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The Q&A: Bradley Carpenter

In this week’s Q&A, we interview Bradley Carpenter of the Masters in Education Leadership program at the University of Houston.

Dr. Bradley Carpenter

With each issue, Trib+Edu brings you an interview with experts on issues related to public education. Here is this week's subject:

Bradley Carpenter is director of the University of Houston's Masters in Education Leadership program. Carpenter, who is also a former principal, assistant principal and public school teacher, focuses on equipping principals with essential skills.

Editor's note: This interview has been edited for length and clarity.

Trib+Edu: Why are good principals important to the success of school districts?

Bradley Carpenter: Research shows that besides a teacher’s impact in the classroom, the significance of the quality of leadership is the second most important factor as far as student achievement goes. That’s what we’re trying to do at the University of Houston, to ensure our programs are highly rigorous and relevant so when our principals graduate from the program they can be successful.

Trib+Edu: What can be better across the board with regards to how principals are trained?

Carpenter: We need people that have been in schools and actually been principals to train future principals. 

We’re revolutionizing what an internship looks like at the University of Houston. The people responsible for teaching the internship classes in our program are currently highly successful practitioners in the district. The student also gets help from two more successful professionals. Now, we have three adults working with each intern student to make sure when they sit down for their first job interview, they have the right vocabulary and learning experiences to draw from.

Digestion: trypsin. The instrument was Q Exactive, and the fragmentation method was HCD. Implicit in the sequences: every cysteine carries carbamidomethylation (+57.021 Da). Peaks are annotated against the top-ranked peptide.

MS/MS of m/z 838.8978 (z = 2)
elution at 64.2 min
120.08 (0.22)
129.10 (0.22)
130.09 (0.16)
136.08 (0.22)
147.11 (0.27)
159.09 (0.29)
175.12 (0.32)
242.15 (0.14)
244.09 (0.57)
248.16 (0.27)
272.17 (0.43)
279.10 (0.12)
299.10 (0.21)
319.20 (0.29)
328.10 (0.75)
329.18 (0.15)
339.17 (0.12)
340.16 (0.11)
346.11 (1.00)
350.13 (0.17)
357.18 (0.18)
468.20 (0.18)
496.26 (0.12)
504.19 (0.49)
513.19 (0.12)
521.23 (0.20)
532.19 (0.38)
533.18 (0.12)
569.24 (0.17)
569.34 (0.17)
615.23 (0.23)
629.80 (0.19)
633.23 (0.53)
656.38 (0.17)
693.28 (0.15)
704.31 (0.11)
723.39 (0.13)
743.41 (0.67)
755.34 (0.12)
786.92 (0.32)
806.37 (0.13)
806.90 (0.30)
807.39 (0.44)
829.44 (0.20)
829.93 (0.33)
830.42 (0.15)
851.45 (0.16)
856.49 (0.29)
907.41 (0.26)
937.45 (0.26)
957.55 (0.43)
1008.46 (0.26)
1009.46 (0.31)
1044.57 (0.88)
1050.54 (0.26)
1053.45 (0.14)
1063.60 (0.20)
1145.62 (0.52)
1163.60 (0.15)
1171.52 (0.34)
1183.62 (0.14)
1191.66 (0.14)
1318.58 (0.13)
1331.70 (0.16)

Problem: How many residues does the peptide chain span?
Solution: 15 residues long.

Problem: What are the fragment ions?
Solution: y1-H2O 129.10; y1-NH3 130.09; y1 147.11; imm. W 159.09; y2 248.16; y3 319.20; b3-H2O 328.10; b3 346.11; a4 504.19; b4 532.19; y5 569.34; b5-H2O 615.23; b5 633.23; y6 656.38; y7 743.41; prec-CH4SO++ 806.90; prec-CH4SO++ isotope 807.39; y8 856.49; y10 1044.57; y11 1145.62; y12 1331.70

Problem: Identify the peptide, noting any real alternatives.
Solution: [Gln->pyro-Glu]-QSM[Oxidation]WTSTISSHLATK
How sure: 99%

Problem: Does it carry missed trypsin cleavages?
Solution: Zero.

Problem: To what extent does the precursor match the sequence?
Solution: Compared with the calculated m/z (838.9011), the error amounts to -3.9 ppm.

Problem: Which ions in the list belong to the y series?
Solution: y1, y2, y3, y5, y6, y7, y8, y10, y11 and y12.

If you’re only exposed to one type of school when you apply for your first job, your framework for understanding the complexities of schooling is limited. We are asking students, if they’re elementary school teachers, to get experience in middle school and high school. If they’ve only been at a high socioeconomic campus, then get experience in successful low SES schools. We’re pushing and pulling them as much as possible to not only get exposure in those settings but have opportunities for leadership.

Trib+Edu: Could you speak to the importance of addressing issues related to principal turnover?

Carpenter: One thing we’ve studied is principal fatigue and turnover in large urban districts. The average residency for a principal in a large urban district in Texas, as of a couple of years ago, was about three years. We’re looking at what issues lead to fatigue and what possible interventions could be.

We know if you’re a principal in a large urban district who works on a campus where most students come from concentrated poverty, there’s a number of opportunities and complexities that come with that population. In those schools, many times, the majority of your staff may have little experience. It's important to learn how to work with the district to garner a sense of autonomy and understand the specific needs of your students.

Trib+Edu: What are some possible solutions when it comes to dealing with high principal turnover?

Carpenter: Mindfulness and wellbeing is part of the answer. Very rarely is there a focus on the well-being of practitioners in principal preparation programs. The University of Houston is starting to look at how mindfulness practices can reduce fatigue and burnout for leaders working in schools that have challenging contexts.